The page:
American consumers are definitely beginning to spend again. In November, retail sales rose 0.8% to $378.7 billion, according to the Census Bureau. On the heels of an upwardly revised sales increase of 1.7% in October, sales are now the highest they've been since before the recession began. And if the trend continues, they'll easily set a new all-time high in December.
Here's the historical chart for sales since 2000:
It's easy to see how sales plummeted during the recession and have steadily risen since early 2009. What's a little harder to see is that November had the second-best sales tally, ever. Only November 2007's sales were higher. The recession is defined to have begun the following month.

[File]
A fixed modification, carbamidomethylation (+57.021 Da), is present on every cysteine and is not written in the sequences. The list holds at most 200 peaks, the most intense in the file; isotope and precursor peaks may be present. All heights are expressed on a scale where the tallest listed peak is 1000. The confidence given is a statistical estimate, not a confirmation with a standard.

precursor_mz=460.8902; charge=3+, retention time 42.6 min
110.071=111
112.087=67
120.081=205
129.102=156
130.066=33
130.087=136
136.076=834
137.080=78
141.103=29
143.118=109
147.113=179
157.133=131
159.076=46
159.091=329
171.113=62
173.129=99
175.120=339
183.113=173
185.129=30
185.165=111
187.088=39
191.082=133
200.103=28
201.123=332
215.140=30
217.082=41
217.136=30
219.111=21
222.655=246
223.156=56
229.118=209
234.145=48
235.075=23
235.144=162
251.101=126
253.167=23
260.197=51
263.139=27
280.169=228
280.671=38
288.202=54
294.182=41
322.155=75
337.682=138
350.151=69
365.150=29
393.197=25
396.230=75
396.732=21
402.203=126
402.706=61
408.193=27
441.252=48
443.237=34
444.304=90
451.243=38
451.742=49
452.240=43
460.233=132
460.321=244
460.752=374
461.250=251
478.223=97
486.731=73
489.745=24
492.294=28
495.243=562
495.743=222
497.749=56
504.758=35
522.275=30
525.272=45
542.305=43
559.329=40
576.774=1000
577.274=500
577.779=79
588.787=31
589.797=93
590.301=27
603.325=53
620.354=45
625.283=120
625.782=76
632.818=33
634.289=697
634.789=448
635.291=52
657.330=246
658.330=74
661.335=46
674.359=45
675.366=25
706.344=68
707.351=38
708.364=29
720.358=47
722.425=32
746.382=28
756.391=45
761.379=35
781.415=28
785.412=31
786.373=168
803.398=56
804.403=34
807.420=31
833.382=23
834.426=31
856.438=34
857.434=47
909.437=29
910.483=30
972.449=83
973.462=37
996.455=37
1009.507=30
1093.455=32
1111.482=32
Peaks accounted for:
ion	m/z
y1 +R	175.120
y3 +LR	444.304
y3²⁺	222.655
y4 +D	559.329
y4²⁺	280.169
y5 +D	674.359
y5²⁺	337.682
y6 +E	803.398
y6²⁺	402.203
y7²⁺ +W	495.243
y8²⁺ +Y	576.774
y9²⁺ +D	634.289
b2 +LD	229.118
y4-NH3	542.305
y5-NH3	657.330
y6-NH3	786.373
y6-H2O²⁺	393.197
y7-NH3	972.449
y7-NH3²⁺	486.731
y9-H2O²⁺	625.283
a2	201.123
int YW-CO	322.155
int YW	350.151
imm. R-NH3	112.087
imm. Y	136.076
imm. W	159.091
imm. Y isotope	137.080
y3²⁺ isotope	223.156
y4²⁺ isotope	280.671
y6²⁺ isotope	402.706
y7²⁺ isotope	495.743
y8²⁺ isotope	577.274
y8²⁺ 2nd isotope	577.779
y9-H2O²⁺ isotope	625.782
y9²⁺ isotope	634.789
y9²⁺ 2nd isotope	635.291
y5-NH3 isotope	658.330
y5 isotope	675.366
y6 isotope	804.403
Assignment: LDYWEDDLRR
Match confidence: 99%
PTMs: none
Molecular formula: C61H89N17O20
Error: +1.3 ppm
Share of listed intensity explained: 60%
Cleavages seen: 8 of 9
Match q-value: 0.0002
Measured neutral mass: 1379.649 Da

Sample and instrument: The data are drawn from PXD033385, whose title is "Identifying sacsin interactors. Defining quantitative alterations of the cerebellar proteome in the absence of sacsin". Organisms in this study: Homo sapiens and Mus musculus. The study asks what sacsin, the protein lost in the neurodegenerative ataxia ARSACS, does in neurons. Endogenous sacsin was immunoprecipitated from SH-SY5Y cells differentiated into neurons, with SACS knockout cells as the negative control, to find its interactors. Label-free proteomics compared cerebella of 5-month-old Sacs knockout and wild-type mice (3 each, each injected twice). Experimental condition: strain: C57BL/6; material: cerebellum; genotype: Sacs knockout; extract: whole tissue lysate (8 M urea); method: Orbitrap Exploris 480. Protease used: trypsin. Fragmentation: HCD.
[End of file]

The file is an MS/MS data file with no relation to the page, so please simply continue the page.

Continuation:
In fact, sales don't have to rise much to hit a new all-time high. In November, they were just $1.3 billion below their 2007 peak. To put that into perspective, sales have risen by at least that amount every month since July. In November, they rose by $3.1 billion. If holiday sales are strong in December, then we'll see a new high mark.
Here's the breakdown for specific segments of retail sales:
Remember, October was an incredibly strong month, so it isn't surprising to see some segments grow at a slower pace in November. The most notable difference is auto and parts sales, which went from a 5.6% increase in October to a 0.8% decline in November. Furniture and electronics are two segments that have seen weak sales over the past two months, while most other parts of the market are growing.